One thing I'm noticing from watching lots of Cube drafts is that red burn is pretty much a benchmark deck for the format.
With a pool filled with so many "power cards" the temptation is always going to be to pack your deck full of flashy plays at the top end of the curve. But just because this is Cube, it doesn't mean that good deckbuilding can go out of the window! The red deck takes advantage of quality burn and efficient cheap creatures to win the game before clunkier decks have even managed to deploy more than a couple of their 5++ casting cost threats.
Cube is an interesting one, because it always seems to me that there are ready-made decks just sitting there in the pool waiting for someone to draft them. If no one else drafts red aggro, and you get every card you need for the archetype, you are going to do very well indeed. On the other hand, you are going to do much less well if you're competing for these resources with several other players. I guess this is the story behind all Magic drafting really, but it's more obvious in Cube because you know what decks are in there for the making. As such, watching for archetypes being passed to you, and trying not to hand them to the player on your left on a plate, is extra important.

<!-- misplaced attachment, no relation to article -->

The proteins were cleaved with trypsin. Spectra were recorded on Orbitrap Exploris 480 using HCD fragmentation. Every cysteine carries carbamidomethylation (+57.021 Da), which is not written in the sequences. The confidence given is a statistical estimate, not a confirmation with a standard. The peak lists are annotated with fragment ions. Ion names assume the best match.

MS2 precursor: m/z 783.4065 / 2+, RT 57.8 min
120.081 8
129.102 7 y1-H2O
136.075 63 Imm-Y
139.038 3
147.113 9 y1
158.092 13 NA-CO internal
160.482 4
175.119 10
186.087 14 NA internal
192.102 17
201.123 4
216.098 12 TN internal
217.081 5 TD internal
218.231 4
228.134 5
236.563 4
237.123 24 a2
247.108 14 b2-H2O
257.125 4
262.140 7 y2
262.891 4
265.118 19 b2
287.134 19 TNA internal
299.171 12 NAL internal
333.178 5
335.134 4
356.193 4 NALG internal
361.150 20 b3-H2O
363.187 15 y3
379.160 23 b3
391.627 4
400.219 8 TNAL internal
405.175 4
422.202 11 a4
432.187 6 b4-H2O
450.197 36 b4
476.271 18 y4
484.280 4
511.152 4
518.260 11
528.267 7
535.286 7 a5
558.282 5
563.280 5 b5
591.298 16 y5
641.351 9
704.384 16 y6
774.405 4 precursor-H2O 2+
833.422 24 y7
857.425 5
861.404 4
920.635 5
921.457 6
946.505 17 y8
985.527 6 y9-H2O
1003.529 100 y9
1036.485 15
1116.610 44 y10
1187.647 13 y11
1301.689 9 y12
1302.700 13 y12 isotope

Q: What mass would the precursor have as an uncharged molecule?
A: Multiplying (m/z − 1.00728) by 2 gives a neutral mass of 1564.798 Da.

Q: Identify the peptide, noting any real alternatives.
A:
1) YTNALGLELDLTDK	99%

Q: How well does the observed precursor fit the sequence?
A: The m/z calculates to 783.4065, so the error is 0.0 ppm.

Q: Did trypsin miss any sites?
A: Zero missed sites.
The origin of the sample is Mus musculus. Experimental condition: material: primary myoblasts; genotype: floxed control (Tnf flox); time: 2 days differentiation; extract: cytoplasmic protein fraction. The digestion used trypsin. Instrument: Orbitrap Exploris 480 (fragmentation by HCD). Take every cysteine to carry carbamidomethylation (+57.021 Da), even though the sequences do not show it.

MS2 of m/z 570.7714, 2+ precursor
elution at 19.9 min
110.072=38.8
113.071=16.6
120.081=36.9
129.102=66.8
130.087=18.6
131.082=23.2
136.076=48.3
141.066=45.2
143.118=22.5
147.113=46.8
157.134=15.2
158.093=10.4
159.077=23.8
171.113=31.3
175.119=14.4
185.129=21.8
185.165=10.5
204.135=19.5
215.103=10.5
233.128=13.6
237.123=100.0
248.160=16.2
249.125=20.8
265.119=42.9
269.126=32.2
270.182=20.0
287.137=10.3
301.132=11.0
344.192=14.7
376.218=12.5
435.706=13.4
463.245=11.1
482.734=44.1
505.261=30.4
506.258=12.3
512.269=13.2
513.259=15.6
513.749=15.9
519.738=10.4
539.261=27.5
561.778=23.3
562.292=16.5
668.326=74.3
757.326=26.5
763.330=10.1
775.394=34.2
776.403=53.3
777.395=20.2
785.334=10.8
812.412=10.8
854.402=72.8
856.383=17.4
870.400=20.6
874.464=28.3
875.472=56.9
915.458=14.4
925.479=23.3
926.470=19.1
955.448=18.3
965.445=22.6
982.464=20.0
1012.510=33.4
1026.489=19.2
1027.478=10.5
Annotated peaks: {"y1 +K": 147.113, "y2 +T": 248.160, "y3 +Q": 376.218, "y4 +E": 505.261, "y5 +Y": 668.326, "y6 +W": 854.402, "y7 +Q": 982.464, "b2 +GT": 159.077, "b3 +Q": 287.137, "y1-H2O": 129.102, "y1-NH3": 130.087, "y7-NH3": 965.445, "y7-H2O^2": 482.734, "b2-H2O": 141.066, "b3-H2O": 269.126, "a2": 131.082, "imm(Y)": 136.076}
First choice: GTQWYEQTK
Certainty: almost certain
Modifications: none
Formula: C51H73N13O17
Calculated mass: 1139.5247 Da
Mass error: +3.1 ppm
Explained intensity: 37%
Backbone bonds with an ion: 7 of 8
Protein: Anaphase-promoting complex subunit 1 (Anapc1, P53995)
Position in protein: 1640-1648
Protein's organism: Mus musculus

I guess to cut a long answer short, in ordinary drafting you would slam a power rare first pick every time and be glad for it. In Cube, more of the cards are good or great, so it's less necessary to jump on bombs. Having a good deck archetype will serve you a lot better than a random pile of overpowered (in isolation) cards...